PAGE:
Friday, July 5, 2013

Short Takes| The split personality of Alaska R's ...

Yesterday afternoon I posted the July 2013 edition of my, now, monthly commentary in the Anchorage Business Monthly. The July piece is entitled "Missing the Point" and focuses on the claims by both the pro- and anti- SB21 sides that their approach saves Alaska's fiscal future and the other side's destroys it.  The piece explains that both sides are wrong, that what controls Alaska's fiscal future are spending, not revenue levels, and that neither side has addressed that point.

Despite the fact it was July 4th -- and this is the July 4th weekend -- by the afternoon I had received several emails and a few posts from Republicans supportive of SB 21 suggesting that I am wrong, and that Republicans do have a plan also for reducing spending which addresses Alaska's future.  A few more notes to me at my blog arrived this morning.

My response consistently has been that, if there is such a plan, it is deeply hidden and largely unfulfilled.

As I point out in the article, early in January, before the start of this year's legislative session, the University of Alaska-Anchorage's Institute of Social and Economic Research (ISER) published a study which started with the following sentence:  "In fiscal year 2014, Alaska’s state government can afford to spend about $5.5 billion."  That and previous pieces went on to explain that if approved spending continued to exceed that level, the impact would be felt by future generations of Alaskans, as oil production or prices decline below the levels required to sustain the costs of state government, through significantly reduced levels of government services, the need for state sales, property and income taxes or likely, a combination of both.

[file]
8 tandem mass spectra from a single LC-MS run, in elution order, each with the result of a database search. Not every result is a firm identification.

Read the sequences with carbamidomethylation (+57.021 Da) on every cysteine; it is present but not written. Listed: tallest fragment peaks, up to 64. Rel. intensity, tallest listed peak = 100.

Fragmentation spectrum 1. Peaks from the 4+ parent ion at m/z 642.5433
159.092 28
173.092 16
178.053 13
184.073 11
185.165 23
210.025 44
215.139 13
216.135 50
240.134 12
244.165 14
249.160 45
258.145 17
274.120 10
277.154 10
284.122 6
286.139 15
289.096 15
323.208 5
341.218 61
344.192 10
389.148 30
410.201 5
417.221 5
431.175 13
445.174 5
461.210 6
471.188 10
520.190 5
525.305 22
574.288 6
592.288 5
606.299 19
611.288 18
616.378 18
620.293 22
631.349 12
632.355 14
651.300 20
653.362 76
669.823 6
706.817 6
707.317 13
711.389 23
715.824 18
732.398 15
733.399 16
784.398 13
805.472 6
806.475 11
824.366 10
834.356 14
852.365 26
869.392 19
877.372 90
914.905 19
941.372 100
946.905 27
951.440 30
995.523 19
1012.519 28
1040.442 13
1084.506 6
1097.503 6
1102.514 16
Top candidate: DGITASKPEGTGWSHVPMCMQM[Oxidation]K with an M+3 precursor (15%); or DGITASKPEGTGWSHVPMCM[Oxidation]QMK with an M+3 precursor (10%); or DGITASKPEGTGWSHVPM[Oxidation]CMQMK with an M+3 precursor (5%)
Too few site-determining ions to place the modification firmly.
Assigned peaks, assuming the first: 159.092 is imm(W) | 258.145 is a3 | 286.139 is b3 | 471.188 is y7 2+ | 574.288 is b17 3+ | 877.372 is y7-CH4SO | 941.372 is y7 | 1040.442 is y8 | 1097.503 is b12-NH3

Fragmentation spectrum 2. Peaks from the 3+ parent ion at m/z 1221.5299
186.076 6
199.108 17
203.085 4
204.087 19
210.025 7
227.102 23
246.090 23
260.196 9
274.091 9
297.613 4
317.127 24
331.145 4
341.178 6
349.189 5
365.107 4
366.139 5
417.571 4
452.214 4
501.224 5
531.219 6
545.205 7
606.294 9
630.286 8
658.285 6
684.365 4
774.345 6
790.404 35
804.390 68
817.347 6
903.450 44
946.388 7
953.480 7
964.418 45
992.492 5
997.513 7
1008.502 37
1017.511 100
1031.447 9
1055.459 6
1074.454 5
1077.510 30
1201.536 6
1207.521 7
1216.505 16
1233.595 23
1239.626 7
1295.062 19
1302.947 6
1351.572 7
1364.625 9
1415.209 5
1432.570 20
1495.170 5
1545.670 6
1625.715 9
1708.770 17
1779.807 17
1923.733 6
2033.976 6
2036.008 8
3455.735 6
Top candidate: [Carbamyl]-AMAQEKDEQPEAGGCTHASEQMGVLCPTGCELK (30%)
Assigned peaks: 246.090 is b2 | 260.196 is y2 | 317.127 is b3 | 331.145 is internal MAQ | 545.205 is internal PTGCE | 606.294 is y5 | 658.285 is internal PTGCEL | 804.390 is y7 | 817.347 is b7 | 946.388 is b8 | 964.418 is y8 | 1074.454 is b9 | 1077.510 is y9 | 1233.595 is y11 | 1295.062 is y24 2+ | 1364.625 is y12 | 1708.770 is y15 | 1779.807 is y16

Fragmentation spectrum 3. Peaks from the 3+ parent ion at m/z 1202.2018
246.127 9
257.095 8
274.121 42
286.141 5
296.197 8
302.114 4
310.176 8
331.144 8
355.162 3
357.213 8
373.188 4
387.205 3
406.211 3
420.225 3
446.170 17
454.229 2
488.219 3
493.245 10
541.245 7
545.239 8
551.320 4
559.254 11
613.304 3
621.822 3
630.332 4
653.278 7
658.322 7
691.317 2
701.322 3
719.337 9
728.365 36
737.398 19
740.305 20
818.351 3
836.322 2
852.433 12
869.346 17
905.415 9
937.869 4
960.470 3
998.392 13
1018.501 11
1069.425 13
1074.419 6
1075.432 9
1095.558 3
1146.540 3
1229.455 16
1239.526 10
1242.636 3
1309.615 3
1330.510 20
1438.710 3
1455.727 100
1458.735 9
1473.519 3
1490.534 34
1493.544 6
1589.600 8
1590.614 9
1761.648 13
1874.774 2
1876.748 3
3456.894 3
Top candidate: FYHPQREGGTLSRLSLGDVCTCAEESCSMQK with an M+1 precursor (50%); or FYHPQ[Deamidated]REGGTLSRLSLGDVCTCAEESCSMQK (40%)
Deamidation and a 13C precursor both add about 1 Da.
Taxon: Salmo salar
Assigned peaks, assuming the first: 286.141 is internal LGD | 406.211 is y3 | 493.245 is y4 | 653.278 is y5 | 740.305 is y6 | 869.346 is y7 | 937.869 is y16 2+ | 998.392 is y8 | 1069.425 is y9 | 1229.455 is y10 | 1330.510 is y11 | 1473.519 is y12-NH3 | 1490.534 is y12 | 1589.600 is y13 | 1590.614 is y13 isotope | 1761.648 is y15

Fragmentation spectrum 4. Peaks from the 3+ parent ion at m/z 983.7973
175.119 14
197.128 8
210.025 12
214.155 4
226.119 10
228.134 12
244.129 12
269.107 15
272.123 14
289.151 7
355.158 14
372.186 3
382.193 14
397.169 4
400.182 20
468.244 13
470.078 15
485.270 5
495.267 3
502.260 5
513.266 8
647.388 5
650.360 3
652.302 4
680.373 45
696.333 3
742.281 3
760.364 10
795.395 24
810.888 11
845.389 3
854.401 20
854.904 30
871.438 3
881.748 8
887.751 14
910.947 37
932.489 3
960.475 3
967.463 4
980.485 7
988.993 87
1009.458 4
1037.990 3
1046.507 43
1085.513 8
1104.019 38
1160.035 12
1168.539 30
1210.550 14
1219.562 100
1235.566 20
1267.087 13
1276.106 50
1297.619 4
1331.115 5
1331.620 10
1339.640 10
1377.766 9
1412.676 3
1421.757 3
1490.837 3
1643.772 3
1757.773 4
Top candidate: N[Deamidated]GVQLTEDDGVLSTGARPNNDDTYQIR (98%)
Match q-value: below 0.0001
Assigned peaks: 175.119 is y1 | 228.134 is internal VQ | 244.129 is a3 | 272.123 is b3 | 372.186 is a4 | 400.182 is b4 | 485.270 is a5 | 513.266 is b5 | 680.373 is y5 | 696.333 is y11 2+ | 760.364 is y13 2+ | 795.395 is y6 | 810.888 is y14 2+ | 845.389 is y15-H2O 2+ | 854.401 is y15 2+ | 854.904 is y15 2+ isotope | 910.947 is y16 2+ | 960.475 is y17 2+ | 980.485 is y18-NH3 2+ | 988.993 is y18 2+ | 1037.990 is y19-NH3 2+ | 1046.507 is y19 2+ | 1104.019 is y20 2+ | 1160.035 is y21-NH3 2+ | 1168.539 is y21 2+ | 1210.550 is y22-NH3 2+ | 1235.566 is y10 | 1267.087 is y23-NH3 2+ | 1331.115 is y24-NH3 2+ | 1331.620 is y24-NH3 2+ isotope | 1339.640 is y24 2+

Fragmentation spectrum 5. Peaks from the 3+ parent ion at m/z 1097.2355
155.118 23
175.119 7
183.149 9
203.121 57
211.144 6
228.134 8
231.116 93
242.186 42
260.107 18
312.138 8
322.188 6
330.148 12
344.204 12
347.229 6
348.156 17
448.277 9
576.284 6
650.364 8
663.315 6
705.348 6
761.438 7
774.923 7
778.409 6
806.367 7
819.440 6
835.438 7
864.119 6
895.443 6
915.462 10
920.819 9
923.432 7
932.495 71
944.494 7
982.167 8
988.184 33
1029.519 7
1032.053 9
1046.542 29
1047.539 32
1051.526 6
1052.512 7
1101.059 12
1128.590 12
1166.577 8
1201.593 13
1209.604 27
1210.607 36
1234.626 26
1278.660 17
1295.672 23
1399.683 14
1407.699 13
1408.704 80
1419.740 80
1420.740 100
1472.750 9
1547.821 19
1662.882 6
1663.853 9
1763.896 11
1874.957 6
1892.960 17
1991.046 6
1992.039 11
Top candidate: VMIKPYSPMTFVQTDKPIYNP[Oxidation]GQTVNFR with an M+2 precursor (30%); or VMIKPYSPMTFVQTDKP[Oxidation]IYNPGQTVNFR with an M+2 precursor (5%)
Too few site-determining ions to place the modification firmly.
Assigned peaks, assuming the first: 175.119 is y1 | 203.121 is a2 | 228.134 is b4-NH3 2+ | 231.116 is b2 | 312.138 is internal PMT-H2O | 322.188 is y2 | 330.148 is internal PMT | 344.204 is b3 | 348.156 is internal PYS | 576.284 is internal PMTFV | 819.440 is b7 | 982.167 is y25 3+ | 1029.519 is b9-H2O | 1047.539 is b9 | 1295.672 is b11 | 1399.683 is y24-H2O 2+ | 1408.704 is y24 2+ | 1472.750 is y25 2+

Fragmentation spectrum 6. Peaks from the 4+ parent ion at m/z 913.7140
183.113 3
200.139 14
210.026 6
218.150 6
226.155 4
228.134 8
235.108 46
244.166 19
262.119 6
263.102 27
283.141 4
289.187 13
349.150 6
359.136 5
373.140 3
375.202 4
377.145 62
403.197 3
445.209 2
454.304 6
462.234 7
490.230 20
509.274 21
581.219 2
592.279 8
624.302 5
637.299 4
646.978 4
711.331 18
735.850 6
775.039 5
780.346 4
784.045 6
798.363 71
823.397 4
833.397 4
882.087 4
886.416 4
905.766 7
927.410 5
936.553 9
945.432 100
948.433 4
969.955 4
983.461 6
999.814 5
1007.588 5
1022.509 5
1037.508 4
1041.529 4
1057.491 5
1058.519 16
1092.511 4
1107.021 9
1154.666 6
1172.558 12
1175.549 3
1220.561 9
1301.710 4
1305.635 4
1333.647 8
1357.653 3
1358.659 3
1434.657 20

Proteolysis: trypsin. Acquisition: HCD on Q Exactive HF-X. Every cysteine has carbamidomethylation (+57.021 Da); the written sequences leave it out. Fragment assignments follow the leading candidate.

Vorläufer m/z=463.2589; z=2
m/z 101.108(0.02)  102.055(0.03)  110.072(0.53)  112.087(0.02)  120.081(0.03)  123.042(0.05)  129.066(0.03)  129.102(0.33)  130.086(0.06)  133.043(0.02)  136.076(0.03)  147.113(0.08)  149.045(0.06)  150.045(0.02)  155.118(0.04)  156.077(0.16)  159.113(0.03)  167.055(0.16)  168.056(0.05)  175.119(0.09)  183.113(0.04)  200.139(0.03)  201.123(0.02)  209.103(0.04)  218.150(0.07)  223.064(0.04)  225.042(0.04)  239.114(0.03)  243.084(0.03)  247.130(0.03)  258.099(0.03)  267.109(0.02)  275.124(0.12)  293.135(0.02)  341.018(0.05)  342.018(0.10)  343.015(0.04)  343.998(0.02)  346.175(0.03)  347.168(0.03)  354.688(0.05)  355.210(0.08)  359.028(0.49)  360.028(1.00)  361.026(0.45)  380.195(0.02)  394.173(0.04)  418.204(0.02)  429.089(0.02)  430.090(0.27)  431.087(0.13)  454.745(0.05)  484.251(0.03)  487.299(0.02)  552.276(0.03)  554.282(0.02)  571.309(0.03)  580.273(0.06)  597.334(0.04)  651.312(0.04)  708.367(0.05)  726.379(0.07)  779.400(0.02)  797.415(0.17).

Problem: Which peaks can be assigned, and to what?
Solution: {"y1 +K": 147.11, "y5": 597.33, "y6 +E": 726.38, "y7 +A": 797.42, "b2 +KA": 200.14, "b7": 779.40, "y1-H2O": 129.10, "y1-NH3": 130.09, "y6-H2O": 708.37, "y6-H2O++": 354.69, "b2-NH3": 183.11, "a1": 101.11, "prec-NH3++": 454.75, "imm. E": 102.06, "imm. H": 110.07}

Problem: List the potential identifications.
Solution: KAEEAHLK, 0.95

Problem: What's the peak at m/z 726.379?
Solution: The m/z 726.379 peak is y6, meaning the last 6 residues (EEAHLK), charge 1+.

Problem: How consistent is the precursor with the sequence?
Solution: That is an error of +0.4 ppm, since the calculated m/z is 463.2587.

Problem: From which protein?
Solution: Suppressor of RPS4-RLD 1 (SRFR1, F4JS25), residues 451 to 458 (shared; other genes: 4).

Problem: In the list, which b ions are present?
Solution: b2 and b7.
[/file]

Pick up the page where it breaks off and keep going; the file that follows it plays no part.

Despite that clear warning, in April the state's "Republican in Chief," Governor Sean Parnell, announced agreement with -- also Republican -- legislative leadership on a FY 2014 spending level of $6.8 billion, roughly 25% above the level identified by ISER.  More stunningly, in the same discussion the state's Republican in Chief also announced an agreed "fiscal plan" to maintain spending at that level for the next five years.  By that time Alaskans will be in the hole at least another $6.5 billion and, again as the January ISER study points out, well on their way to "a severe fiscal crunch soon after 2023, and with that fiscal crisis ... an  economic crash."

Certainly, Republicans talk a good game.  As one reader pointed out, in their "exit interviews" (the final press availabilities following adjournment) both the Senate and House leadership (Republicans all) talked vaguely about reduced spending.  The reader relied on that as "evidence" that the R's are on the right side of the issue.  

But that is just talk.  The reality is that the four largest budgets in Alaska's history have come during the four fiscal years controlled by the Parnell Administration.  And if the legislature goes along, Parnell's "fiscal plan" ensures that string will continue.  Unfortunately, it will come at the expense of future Alaska generations.

In 2012, some incumbent legislators lost and others came close to losing because voters perceived that they had lost touch with the best interests of Alaskans.  If my email is any indication, as voters become aware this coming election of the reality of the Republicans' actions -- in other words, of the "other side" of the Alaska R's personality -- it is likely to happen again.